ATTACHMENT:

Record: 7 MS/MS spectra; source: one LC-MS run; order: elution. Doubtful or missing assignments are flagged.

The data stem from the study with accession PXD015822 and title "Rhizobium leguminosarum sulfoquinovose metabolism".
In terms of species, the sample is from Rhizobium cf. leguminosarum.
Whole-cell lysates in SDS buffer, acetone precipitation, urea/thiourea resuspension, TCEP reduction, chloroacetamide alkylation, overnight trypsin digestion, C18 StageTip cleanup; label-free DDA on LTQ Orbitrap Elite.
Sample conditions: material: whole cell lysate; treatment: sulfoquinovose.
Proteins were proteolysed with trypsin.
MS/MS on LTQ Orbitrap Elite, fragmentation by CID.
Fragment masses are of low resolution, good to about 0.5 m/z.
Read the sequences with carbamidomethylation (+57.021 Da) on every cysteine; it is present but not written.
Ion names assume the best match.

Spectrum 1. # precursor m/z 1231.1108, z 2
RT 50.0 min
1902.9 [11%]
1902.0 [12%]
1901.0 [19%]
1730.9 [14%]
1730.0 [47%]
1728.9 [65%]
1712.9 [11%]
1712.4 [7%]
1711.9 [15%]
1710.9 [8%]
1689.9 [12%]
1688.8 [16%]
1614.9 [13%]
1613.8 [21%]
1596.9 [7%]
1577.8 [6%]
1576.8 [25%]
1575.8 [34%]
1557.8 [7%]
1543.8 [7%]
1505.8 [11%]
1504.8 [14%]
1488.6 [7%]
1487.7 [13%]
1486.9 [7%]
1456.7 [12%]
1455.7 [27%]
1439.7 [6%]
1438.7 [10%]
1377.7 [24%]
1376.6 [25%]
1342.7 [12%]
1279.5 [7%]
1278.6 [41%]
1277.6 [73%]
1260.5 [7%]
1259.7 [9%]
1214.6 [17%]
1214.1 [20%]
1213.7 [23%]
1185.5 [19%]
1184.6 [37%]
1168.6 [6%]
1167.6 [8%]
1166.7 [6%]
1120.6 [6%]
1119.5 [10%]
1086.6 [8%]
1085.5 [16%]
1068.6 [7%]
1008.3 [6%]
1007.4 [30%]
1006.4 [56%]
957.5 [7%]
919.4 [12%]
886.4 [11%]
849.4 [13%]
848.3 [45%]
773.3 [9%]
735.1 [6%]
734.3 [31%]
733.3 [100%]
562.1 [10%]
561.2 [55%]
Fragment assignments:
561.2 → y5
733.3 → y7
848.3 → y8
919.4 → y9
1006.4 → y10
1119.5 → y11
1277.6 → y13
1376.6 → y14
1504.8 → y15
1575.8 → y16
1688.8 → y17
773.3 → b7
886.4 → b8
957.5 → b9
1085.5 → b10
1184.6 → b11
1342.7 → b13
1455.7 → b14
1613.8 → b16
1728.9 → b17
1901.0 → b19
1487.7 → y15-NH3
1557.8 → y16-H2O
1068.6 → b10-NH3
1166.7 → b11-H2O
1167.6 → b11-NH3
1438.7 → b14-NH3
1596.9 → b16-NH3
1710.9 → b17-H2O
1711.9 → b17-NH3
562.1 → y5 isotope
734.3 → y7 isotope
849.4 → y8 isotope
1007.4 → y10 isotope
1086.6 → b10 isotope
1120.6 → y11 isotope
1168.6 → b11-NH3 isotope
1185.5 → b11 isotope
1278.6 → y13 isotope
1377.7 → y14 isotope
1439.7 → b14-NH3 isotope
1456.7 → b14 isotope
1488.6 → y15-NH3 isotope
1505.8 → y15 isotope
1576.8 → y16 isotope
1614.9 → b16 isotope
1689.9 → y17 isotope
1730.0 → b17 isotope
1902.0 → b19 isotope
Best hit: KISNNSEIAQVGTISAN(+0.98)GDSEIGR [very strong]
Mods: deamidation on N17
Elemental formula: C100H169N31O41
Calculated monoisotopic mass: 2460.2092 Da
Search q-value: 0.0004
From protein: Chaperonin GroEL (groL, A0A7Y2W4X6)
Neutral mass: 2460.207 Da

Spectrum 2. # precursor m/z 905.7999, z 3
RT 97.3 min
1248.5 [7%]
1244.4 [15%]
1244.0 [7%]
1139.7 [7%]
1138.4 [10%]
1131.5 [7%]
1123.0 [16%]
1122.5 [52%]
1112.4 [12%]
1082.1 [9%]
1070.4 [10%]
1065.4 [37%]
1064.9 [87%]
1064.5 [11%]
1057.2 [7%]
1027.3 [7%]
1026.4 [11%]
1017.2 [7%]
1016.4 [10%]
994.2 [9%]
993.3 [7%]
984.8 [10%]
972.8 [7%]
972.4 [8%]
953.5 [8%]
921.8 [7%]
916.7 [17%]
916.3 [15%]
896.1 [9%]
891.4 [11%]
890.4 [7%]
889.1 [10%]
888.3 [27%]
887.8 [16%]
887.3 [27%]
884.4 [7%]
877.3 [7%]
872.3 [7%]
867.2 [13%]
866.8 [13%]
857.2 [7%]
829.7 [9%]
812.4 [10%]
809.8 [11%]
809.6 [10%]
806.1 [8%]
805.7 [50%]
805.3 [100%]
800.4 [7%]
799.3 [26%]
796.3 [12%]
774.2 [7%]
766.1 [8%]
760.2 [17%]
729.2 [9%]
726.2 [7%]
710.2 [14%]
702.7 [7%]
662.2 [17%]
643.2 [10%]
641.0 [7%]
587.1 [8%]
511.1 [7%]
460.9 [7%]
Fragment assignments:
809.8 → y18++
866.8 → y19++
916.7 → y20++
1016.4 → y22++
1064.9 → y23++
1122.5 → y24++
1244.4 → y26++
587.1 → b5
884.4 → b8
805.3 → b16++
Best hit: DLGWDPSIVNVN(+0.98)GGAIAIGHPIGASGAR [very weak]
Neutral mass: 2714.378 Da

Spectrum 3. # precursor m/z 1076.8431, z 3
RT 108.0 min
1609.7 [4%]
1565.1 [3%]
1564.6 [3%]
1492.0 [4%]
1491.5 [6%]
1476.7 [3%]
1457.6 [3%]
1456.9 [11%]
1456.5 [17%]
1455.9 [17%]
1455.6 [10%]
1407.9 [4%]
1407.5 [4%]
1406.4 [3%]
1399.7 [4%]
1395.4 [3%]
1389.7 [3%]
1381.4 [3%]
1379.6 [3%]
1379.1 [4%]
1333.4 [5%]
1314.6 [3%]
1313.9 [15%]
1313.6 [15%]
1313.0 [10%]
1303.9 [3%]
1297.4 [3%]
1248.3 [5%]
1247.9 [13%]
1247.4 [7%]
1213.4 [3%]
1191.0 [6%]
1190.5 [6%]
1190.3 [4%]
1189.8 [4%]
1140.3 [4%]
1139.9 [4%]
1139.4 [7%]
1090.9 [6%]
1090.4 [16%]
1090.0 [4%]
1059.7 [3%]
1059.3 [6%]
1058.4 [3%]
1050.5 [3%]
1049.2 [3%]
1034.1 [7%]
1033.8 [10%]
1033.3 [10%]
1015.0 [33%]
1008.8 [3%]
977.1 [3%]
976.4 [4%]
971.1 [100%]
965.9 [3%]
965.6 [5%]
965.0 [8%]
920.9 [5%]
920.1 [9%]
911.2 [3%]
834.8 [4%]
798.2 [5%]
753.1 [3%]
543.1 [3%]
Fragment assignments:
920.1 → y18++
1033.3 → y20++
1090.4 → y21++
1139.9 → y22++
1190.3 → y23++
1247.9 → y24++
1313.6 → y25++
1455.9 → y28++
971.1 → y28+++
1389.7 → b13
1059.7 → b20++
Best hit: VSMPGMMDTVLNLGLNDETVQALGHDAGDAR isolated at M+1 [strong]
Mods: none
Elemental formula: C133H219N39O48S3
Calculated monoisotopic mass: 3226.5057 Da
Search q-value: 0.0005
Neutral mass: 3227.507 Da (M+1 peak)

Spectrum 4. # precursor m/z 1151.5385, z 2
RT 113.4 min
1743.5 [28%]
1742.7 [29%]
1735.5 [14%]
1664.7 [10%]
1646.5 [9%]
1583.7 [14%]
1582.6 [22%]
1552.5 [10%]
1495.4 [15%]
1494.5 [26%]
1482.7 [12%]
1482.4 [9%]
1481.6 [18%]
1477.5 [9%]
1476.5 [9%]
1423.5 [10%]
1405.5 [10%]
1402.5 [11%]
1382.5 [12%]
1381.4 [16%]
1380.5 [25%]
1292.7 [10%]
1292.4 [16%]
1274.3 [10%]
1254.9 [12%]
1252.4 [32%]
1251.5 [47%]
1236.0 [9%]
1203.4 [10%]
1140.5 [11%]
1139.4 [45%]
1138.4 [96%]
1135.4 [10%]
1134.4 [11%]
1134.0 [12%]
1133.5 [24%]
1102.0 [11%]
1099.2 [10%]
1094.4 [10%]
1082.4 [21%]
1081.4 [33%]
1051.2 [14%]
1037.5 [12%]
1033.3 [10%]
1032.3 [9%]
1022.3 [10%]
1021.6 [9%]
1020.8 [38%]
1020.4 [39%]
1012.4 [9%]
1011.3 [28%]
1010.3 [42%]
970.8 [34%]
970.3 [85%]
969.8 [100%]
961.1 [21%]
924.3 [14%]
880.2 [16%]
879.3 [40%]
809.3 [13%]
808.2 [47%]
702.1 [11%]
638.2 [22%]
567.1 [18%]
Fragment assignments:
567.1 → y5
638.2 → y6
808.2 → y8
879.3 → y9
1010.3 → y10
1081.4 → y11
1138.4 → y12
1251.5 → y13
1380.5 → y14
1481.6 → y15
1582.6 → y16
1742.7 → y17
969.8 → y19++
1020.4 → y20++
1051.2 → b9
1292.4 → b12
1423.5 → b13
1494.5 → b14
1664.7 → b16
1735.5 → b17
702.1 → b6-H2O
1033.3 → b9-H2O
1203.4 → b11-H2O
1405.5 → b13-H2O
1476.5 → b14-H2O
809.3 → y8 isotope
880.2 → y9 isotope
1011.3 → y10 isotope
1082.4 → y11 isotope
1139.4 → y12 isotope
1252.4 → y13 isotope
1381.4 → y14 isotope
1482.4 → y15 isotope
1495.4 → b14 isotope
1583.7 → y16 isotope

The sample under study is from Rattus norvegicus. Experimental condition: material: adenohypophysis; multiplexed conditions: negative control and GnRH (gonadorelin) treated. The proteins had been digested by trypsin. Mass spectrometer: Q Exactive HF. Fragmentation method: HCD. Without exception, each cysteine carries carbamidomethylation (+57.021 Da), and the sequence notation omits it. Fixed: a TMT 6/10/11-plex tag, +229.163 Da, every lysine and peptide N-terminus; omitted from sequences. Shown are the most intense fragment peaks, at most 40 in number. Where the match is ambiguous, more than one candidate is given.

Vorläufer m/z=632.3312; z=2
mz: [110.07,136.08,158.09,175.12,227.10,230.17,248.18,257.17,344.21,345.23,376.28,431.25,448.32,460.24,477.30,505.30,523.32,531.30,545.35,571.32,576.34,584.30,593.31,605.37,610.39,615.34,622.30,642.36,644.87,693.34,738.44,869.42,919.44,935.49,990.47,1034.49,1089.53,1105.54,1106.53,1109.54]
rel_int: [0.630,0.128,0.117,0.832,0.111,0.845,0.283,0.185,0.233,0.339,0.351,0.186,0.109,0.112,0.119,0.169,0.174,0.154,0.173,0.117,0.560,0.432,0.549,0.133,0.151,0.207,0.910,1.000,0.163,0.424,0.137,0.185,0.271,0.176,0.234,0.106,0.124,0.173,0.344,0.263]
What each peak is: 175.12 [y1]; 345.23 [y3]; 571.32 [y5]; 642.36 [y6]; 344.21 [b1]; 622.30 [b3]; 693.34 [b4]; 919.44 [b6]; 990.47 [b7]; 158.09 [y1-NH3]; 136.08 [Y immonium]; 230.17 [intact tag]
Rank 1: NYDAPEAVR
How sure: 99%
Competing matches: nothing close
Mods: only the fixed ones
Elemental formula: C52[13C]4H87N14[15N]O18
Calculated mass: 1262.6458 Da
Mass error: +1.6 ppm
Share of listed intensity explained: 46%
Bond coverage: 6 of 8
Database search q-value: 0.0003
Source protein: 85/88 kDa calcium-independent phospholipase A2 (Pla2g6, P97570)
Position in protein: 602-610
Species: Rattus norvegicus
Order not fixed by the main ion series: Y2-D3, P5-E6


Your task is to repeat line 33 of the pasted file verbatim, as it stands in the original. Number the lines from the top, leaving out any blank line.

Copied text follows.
1505.8 [11%]